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sneeze

[sneez] /sniz/
verb (used without object), sneezed, sneezing.
1.
to emit air or breath suddenly, forcibly, and audibly through the nose and mouth by involuntary, spasmodic action.
noun
2.
an act or sound of sneezing.
Verb phrases
3.
sneeze at, Informal. to treat with contempt; scorn:
$50,000 is nothing to sneeze at.
Origin
1485-1495
1485-95; earlier snese; replacing Middle English fnese, Old English fnēosan; cognate with Dutch fniezen, Old Norse fnȳsa
Related forms
sneezeless, adjective
sneezer, noun
sneezy, adjective
Dictionary.com Unabridged
Based on the Random House Dictionary, © Random House, Inc. 2014.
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British Dictionary definitions for sneezed at

sneeze

/sniːz/
verb
1.
(intransitive) to expel air and nasal secretions from the nose involuntarily, esp as the result of irritation of the nasal mucous membrane
noun
2.
the act or sound of sneezing
Derived Forms
sneezeless, adjective
sneezer, noun
sneezy, adjective
Word Origin
Old English fnēosan (unattested); related to Old Norse fnӯsa, Middle High German fnūsen, Greek pneuma breath
Collins English Dictionary - Complete & Unabridged 2012 Digital Edition
© William Collins Sons & Co. Ltd. 1979, 1986 © HarperCollins
Publishers 1998, 2000, 2003, 2005, 2006, 2007, 2009, 2012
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Word Origin and History for sneezed at

sneeze

v.

late 15c., from Old English fneosan "to snort, sneeze," from Proto-Germanic *fneusanan (cf. Middle Dutch fniesen, Dutch fniezen "to sneeze;" Old Norse fnysa "to snort;" Old Norse hnjosa, Swedish nysa "to sneeze;" Old High German niosan, German niesen "to sneeze"), from Proto-Germanic base *fneu-s- "sneeze," of imitative origin, as is PIE *pneu- "to breathe" (cf. Greek pnein "to breathe").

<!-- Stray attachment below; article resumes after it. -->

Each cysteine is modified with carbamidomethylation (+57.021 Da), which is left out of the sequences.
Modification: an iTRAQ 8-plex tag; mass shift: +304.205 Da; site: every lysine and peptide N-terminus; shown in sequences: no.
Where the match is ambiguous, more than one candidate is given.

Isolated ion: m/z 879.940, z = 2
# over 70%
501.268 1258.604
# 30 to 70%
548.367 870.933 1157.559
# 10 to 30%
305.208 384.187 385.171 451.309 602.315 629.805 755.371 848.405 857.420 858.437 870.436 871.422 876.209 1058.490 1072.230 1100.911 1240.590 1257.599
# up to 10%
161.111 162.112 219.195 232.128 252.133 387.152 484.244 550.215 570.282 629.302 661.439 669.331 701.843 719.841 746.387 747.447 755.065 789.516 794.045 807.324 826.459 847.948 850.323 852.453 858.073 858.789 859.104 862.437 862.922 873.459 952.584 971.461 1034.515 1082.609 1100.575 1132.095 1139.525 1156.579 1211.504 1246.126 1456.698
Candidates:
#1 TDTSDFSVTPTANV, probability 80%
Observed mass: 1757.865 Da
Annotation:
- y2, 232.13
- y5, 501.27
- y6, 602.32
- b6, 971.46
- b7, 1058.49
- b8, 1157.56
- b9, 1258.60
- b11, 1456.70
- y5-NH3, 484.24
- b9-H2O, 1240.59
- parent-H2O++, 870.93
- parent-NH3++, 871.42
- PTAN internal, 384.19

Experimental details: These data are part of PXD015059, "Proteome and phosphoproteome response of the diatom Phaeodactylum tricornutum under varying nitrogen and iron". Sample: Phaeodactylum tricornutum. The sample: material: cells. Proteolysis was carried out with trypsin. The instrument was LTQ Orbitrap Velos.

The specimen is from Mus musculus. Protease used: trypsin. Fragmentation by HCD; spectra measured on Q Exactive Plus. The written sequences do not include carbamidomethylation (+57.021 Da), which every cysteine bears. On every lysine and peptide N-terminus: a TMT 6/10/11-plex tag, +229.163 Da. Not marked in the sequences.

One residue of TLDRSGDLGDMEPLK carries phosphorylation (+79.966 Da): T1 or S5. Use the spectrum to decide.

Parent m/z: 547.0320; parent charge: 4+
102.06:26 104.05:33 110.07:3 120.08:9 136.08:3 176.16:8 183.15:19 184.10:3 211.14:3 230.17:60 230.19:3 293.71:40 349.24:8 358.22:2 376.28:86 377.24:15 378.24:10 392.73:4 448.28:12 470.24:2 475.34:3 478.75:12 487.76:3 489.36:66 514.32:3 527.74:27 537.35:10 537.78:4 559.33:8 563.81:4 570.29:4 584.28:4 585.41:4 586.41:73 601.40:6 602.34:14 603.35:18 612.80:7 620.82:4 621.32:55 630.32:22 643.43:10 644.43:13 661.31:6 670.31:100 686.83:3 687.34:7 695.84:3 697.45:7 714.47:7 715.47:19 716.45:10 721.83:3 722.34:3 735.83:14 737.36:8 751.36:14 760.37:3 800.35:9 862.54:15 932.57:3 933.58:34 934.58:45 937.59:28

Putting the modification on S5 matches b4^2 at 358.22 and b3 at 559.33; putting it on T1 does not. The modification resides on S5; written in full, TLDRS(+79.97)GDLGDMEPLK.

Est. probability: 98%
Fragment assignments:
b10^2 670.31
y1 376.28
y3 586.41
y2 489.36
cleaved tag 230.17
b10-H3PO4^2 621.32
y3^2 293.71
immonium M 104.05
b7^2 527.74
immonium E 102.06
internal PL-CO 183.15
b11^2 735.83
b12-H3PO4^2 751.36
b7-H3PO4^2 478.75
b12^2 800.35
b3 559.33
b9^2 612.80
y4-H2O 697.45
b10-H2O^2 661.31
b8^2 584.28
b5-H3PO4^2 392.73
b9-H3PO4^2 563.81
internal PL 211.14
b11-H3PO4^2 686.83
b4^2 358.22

Other imitative words for it, perhaps in various ways related to each other, include Latin sternuere (cf. Italian starnutare, French éternuer, Spanish estornudar), Breton strevia, Sanskrit ksu-, Lithuanian čiaudeti, Polish kichać, Russian čichat'.

English forms in sn- might be due to a misreading of the uncommon fn- (represented in only eight words in Clark Hall, mostly in words to do with breathing), or from Norse influence. OED suggests Middle English fnese had been reduced to simple nese by early 15c., and sneeze is a "strengthened form" of this, "assisted by its phonetic appropriateness." Related: Sneezed; sneezing. To sneeze at "to regard as of little value" (usually with negative) is attested from 1806.

n.

"act of sneezing," 1640s, from sneeze (v.).

Online Etymology Dictionary, © 2010 Douglas Harper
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sneezed at in Medicine

sneeze (snēz)
v. sneezed, sneez·ing, sneez·es
To expel air forcibly from the mouth and nose in an explosive, spasmodic involuntary action resulting chiefly from irritation of the nasal mucous membrane. n.
The act or an instance of sneezing.

The American Heritage® Stedman's Medical Dictionary
Copyright © 2002, 2001, 1995 by Houghton Mifflin Company. Published by Houghton Mifflin Company.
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